How the Beetle Gets Its ShellBy Erin Peabody
August 31, 2005
Even in an age of Gore-Tex and other high-tech wearable fibers, there may be no better coat for withstanding the elements and protecting a body than that belonging to an insect.
Durable, yet flexible and lightweight, the sturdy shell encasing most insects has undoubtedly helped ensure their evolutionary success and great abundance. And now, scientists with the Agricultural Research Service (ARS) and their colleagues have discovered which of a beetle's genes are responsible for crafting this impressive coat.
Richard Beeman, an entomologist in ARS' Grain Marketing and Production Research Center in Manhattan, Kan.--with help from retired ARS researcher Karl Kramer and researchers at nearby Kansas State University--learned that just three genes orchestrate the complex process.
One gene cues production of the beetle's outer cuticle, called the exoskeleton, while another prompts an enzyme to start building the cuticle that lines the insect's gut. A third finishes the job, telling the fresh outer skeleton to harden into a protective armor, guarding the insect against injury, infection and desiccation.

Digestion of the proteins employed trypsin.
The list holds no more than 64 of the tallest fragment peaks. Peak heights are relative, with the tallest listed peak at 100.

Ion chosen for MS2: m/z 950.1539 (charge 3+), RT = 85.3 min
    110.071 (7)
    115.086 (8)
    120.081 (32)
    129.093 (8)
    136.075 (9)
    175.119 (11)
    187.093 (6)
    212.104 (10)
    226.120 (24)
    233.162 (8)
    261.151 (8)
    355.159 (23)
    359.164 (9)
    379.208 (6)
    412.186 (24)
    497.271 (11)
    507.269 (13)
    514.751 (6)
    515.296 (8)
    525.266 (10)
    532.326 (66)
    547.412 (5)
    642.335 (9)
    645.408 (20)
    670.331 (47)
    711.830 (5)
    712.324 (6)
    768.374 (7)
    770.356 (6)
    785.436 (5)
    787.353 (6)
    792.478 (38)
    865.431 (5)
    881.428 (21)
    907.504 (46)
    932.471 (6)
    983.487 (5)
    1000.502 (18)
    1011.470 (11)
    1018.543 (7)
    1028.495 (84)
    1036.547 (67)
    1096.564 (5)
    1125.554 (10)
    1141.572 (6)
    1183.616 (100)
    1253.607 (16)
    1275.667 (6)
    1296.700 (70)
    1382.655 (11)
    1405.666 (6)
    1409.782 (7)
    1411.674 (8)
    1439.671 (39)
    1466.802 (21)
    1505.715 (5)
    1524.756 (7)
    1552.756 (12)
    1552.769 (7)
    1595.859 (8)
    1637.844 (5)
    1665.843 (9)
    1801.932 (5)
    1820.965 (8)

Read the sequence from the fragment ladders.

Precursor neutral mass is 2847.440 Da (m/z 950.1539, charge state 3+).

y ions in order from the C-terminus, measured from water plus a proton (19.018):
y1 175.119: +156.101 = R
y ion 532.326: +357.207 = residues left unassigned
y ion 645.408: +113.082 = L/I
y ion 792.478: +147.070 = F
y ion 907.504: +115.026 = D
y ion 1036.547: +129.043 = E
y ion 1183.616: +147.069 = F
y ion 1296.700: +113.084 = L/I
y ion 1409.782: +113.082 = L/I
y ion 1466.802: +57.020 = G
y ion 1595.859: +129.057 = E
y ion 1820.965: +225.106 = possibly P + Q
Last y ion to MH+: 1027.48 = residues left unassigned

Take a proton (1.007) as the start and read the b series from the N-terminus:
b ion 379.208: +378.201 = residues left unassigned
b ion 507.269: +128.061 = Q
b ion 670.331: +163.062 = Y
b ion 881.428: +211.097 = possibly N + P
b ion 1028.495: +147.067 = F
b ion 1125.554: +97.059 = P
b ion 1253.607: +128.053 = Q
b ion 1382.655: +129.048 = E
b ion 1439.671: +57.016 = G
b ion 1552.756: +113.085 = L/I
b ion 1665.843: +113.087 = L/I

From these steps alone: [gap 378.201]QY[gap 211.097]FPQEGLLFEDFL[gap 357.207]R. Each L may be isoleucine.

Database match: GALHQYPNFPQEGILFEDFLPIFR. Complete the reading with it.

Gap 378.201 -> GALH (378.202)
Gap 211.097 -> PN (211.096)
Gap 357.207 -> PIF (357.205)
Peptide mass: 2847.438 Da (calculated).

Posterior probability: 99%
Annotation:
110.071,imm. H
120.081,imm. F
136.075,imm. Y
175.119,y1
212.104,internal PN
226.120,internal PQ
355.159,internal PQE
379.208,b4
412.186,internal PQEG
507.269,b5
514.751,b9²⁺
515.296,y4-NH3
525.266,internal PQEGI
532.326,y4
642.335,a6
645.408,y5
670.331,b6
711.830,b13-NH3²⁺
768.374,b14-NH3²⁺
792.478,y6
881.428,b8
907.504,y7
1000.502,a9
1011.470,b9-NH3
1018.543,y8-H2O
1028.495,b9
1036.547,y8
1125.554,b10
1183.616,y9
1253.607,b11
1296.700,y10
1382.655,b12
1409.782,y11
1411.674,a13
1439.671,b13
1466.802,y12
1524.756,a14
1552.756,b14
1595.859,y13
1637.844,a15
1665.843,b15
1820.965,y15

The findings, some of which were published in a recent issue of the Proceedings of the National Academy of Sciences, could spur development of new, nonchemical forms of insect pest control.
To serve as their model, the researchers chose a well-studied insect, the red flour beetle (Tribolium castaneum). This rust-colored beetle is known in the grain industry for its costly invasions of stored cereals and nuts.
Beeman had already amassed extensive genetic information about the insect. His genetic maps of the beetle and other colleagues' findings, in combination with recently released genome sequencing information, laid the necessary groundwork for the recent study.
Using a technique called RNA interference, the researchers "knocked out" certain candidate genes to determine which were involved in synthesizing the chitinous material that makes up insect shells.
They knew they'd identified one of the key genes when, after deactivating it, the cuticle in the research beetles stayed white and soft. It didn't tan and harden the way it normally would.
ARS is the U.S. Department of Agriculture's chief scientific research agency.